Nursing is a flexible profession. It allows a nurse to experience a multitude of specializations and areas of expertise. Hospital Nursing is a type of Nursing that caters to clients admitted in the hospitals or so-called medical centers. Tertiary hospitals are medical centers equipped with complete and complex laboratory, diagnostic, and treatment equipment, machines, and modalities. Tertiary hospitals often have a bed capacity of more than 100 and they are where all types of major diseases are treated. Hospital nursing is complex as different areas are found inside the building.
A surreal issue has plagued hospital nursing for many years and a lot of nurses know about it: Is there really a “superior” nursing area in the hospital? Are Intensive Care Unit nurses really better than all the other nurses in other areas? Are Emergency Room nurses more skilled in triage and Intravenous therapy than Ward nurses? Are Operating Room nurses really stagnant when it comes to theory? Are Ward Nurses really more flexible and are better time managers than Intensive Care Unit nurses? There is an issue here at hand and more often than not, nurses at particular units would often think that they are better nurses than the others. Is this really a fact? Here is a brief background of the nurses in these 4 major areas of hospital nursing. Compare them and see if one really stands out.
Intensive Care Unit Nurses: “We are the BEST, period!”
Data: ICU nurses deal with the most complex of clients attached to many IVs, catheters and all the equipment and monitors needed to manage clients. ICU nurses deal with direct primary client care and render all the attention and care they can to only one, or a maximum of two clients. Often, their station is situated inside the ICU and it is very near the clients for immediate intervention when needed. Clients on monitors have their status logged on a central computer at the station so nurses can monitor them efficiently. ICU nurses often have additional credentials needed for them: Critical Care Nursing, Advanced Cardiac Life Support, Intravenous Therapy, and Basic Electrocardiography. These nurses are equipped with proper training and theoretical backgrounds that will enable them to deal with every patient they handle.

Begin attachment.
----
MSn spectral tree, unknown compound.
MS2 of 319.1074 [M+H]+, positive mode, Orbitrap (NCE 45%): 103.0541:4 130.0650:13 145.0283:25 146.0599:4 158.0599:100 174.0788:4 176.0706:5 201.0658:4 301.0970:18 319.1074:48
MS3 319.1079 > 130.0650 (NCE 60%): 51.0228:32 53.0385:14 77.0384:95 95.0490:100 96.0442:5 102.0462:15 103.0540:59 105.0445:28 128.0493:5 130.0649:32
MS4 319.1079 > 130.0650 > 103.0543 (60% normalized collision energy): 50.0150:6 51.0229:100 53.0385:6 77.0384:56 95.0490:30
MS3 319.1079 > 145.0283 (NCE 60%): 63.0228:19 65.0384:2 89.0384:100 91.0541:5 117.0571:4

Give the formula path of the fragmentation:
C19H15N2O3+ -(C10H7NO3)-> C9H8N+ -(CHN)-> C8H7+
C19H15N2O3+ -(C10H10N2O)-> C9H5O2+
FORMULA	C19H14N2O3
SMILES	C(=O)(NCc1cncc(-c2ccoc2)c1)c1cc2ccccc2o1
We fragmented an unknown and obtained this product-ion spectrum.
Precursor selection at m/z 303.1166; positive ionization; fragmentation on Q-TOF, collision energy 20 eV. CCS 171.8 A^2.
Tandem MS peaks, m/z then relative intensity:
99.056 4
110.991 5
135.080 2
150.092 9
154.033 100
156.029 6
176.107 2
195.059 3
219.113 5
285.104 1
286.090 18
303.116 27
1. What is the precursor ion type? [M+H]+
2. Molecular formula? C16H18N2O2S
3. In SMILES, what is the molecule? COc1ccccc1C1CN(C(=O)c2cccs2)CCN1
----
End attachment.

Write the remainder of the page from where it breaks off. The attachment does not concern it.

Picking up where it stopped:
Ward nurses would go: “They only handle one client! They do not receive complaints like us! We have numerous clients and we handle them all, without mistakes. We know what they know. Place them in the wards, remove the monitors and let us see”
OR nurses would go: “We can do that they do. It is just a little blood and a little machines. Do they know how to handle clients being sliced? Do they know all the instruments?”
ER nurses would go: “It is just a combination of a little CPR, Advanced Cardiac Life Support, and Triage, nothing new to us. Yawn!”
Operating Room Nurses: “Opening people safely, literally”
Data: Operating Room Nurses deal with aberrations inside the operating room. An OR nurse has the responsibility to assist the surgeon with the operation upon scrubbing, while the circulating nurse has the responsibility to ensure client, as well as environmental safety. These nurses deal with complications that arise from surgery; and the management of such (e.g. massive bleeding) should be addressed. More often than not, other nurses do not see these things. OR nursing is more than just passing instruments. There is also this need to monitor clients in the Recover Room for complications that arise from surgery. These RR clients are near death and the most unexpected complications may occur. OR nurses are vested with knowledge and skills to manage these.